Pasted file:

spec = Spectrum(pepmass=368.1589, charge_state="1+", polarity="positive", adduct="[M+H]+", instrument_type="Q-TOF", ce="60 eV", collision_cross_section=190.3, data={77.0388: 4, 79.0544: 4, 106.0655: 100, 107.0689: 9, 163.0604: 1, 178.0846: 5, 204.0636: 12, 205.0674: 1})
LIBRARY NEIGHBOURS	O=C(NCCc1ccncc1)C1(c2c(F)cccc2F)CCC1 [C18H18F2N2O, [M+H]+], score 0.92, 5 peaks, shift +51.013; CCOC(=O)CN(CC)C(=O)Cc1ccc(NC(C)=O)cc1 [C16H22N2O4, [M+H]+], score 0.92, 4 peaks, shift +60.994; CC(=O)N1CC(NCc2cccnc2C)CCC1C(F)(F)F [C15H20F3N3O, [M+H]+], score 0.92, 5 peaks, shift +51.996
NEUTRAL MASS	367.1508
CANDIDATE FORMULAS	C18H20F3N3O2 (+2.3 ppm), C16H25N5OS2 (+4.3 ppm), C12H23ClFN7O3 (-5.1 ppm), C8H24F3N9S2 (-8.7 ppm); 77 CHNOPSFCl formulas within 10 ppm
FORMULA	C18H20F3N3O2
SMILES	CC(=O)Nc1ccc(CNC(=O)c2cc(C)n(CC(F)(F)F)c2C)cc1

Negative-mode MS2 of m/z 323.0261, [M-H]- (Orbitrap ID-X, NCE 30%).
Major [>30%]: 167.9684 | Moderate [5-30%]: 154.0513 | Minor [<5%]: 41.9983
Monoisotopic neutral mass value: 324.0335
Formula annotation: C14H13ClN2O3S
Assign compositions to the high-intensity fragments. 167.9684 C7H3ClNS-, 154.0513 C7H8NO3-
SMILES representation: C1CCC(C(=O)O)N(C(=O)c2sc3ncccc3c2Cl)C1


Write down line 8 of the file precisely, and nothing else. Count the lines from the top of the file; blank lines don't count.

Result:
Major [>30%]: 167.9684 | Moderate [5-30%]: 154.0513 | Minor [<5%]: 41.9983